Supporters of an effort to preserve election day voter registration in Maine insist it’s not a partisan issue, but their effort to let voters decide the issue is drawing sharply opposing views from Democrats and Republicans.
The rhetoric heated up as the coalition to keep same-day registration gave state election officials petitions that could force a November referendum on the issue. More than 68,000 voters’ signatures were turned in Monday, and the campaign said the total could reach about 70,000 before the filing deadline arrived Tuesday afternoon.
The Protect Maine Votes coalition — 18 groups that include organized labor, civil libertarians, consumer and public health advocates, disabled and homeless groups — is seeking to repeal a state law that requires registration at least two business days before an election.
“Here in Maine, the people’s veto is part of our democratic process, and the extreme left-wing groups and individuals behind this signature-gathering effort have every right to try to pursue it,” Republican House Speaker Robert Nutting of Oakland said.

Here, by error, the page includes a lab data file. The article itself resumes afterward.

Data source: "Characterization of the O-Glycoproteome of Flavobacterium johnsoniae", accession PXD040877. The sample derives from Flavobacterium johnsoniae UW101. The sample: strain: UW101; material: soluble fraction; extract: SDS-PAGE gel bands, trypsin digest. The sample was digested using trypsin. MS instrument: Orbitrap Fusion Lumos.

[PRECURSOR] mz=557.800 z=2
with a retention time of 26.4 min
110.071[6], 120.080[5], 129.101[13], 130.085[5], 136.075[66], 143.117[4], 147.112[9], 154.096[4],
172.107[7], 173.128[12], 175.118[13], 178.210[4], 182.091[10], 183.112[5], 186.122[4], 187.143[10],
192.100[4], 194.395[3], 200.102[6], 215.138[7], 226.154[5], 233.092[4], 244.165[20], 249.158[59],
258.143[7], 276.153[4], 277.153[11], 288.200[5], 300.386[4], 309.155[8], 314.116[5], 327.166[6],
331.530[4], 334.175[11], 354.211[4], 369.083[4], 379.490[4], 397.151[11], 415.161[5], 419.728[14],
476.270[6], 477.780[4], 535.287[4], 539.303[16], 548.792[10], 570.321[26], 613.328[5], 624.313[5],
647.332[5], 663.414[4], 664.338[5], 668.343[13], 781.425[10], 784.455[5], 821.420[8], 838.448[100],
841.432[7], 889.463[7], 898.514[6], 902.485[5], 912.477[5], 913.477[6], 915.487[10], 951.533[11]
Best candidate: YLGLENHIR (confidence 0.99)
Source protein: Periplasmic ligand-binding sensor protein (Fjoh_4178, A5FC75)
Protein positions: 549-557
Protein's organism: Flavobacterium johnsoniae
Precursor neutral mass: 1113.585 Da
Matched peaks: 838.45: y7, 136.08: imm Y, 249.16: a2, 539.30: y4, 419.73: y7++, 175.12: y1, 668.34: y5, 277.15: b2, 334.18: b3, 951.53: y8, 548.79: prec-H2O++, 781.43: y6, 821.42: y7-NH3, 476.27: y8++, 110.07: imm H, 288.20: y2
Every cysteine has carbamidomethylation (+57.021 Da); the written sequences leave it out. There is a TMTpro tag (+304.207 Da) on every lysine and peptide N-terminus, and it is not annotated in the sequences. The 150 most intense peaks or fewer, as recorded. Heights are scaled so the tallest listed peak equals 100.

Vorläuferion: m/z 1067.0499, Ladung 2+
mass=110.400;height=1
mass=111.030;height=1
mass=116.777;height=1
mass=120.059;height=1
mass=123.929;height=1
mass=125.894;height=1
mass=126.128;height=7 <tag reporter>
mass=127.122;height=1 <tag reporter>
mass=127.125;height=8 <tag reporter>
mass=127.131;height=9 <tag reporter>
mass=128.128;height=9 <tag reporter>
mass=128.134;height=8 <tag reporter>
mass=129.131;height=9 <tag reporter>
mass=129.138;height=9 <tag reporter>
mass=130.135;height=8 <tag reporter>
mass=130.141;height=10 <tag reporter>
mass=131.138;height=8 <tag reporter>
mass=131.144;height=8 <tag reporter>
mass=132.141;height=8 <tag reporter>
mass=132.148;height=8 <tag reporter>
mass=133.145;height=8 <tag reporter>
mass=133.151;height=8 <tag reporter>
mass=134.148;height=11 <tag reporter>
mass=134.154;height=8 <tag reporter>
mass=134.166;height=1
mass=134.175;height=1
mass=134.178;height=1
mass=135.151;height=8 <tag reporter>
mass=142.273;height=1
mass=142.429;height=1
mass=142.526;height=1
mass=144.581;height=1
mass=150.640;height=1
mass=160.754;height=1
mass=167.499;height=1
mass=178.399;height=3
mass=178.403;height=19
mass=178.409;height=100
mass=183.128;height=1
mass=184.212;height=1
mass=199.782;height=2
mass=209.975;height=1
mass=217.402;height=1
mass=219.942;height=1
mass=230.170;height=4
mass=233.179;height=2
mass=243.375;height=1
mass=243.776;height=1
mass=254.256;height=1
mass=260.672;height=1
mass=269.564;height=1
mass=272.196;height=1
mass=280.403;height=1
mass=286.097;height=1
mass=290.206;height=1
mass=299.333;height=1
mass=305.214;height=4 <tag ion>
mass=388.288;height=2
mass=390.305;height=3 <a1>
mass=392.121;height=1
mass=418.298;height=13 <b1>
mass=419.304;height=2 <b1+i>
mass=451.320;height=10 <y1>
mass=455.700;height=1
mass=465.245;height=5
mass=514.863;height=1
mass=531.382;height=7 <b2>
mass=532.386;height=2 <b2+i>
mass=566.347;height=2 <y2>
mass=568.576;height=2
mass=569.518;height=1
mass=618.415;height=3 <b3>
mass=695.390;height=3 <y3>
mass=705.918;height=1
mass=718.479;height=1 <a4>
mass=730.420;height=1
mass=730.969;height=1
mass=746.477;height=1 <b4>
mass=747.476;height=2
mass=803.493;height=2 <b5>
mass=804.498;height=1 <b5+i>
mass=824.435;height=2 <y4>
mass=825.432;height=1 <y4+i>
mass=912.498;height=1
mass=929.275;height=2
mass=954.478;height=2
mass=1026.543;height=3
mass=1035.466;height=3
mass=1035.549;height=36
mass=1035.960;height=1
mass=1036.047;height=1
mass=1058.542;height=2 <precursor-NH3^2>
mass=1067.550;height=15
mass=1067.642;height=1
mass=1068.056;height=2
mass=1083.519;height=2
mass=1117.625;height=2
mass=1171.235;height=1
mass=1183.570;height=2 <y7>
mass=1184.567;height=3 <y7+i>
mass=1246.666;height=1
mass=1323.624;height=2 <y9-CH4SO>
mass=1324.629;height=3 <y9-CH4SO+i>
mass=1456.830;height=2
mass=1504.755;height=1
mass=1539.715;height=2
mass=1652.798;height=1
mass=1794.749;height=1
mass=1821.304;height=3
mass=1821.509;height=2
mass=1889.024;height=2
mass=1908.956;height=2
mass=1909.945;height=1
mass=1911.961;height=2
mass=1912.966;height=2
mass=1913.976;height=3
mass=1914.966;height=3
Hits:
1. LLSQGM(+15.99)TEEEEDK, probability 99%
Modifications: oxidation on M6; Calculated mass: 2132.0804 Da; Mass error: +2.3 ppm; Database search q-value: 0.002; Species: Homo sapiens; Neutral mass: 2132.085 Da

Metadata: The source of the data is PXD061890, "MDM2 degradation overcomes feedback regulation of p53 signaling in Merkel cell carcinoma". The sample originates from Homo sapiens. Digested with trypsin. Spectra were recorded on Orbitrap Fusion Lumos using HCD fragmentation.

“At this point, it’s too early to tell whether they have enough valid signatures to get the question on the ballot. If they do, I’m confident that Maine voters will reject it,” Nutting said in a statement.
State GOP Chairman Charles Webster said the issue has major political implications, saying dozens of legislative races have been swung by 100 or fewer votes in the last decade.